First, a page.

Tuesday, December 6, 2011

Is FedEx rural-phobic?

I live in the country. My address is a US Highway. I buy things online. Computers, socks, hats, lawnmower belts and blades. The UPS man recognized my last name and said he was sorry when my dad closed his company. He tells me gossip about my neighbors who also can't get jobs and are home all the time. He's like a part of the community, even though I am definitely not. I have no idea who he was talking about that's moving to North Dakota to be a bricklayer.

The UPS deliveries come from my county seat. The driver comes to my gate, opens it, brings me stuff, and closes it behind him. But FedEx comes from across the state line near a small airport that takes FedEx planes. My house is about the same number of miles from both places, but for some reason FedEx freaks out when they leave the big city. Big being a population around 175,000. Compare to where my UPS deliveries come from, population around 9,000.


Guess what I ordered from Shenzhen? Yep, a new video camera! It is cleverly disguised as a cell phone and is therefore subsidized by AT&T with the tower at the end of my driveway, so I've got that going for me. Apparently I can't have my new toy though. FedEx thinks I'm alternately lying about my address or they are looking for me where I am not. I have PROOF I was here this afternoon.


"Met Customer Woman." Can't be more plain than that. UPS can do it, what's wrong with FedEx?  I want my new toy! I want Siri to tell me all about Chek Lap Kok! I suppose it's in Hong Kong? That sounds AWESOME!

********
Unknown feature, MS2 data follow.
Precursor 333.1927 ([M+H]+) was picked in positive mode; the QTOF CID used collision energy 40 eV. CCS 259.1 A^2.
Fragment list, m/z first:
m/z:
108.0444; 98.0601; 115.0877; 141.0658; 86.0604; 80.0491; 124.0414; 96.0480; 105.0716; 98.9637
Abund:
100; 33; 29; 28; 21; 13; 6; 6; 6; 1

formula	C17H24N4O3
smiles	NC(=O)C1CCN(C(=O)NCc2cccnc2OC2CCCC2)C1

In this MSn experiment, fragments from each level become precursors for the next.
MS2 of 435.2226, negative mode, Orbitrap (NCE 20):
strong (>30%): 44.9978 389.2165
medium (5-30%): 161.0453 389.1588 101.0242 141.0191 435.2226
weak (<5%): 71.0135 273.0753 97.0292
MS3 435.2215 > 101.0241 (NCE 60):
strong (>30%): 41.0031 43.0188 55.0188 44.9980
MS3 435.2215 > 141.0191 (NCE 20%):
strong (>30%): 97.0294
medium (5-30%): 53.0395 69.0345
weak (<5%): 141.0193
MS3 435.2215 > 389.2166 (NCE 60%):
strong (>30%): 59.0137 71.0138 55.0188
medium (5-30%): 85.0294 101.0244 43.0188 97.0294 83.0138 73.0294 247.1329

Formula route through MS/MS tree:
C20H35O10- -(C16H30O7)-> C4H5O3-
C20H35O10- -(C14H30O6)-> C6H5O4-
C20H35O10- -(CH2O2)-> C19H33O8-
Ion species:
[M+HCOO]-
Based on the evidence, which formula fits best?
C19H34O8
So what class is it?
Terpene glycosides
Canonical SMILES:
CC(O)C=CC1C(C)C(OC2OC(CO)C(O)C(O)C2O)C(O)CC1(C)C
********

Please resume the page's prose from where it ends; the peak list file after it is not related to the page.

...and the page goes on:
I wonder why there's no way to put in instructions for how to find my house on the FedEx website? I can see that they don't know where it is. They don't bother to call the phone number that's printed right on the label. So why not let me put in the coordinates? Wouldn't latitude and longitude help? Mailbox addresses are so antiquated. They're relics like land line phones and over-the-air TV. We need something better. A nice QR code for the coordinates perhaps. I can copy and paste it. I'm sure Google can put it in the Chrome autofill.

Nobody around here can figure out where my mailbox is. (The mailman doesn't believe I actually live here. The first time he drove down the driveway to bring me something that wouldn't fit in the box he asked me if I'm some kind of book editor. I told him I am. He thinks this is just my office. So small.) The voter registration people even put me in the wrong county. The computer tells them my address is 12 miles north of here in the next county. It would be so simple if I could just tell people the latitude and longitude in decimal degrees, or upload a cell phone picture of my house with location turned on. Instead they told me to go to the Secretary of State website, fill out a form, print it, and mail it to the county seat. Isn't that adorable?

Now it might not be that Fed-Ex is rural phobic. They might just be incompetent. I followed a saga on Twitter recently where Amy Berg's new Macbook Air was delivered to the wrong address. (She's a TV writer) She convinced Apple she didn't have it and they sent another one, again, delivered to the wrong place in LA. I guess there was a Customer Woman to sign for it so she just took somebody else's package. (Chek Lap Kok!) Amy did finally get her computer after about 2 weeks.

I think all this is a problem technology can solve. I am available as a consultant, FedEx. Call me! You have my number. It's right there on the box.

1 comment:

  1. I normally always have things shipped by UPS and USPS because... well, because everyone uses them I guess. Except for one time I had to have something shipped by FedEx for whatever reason, and of course it took forever to be delivered and was just an awful experience.

    What the heck FedEx?

    Sarah | www.insurethecourier.co.uk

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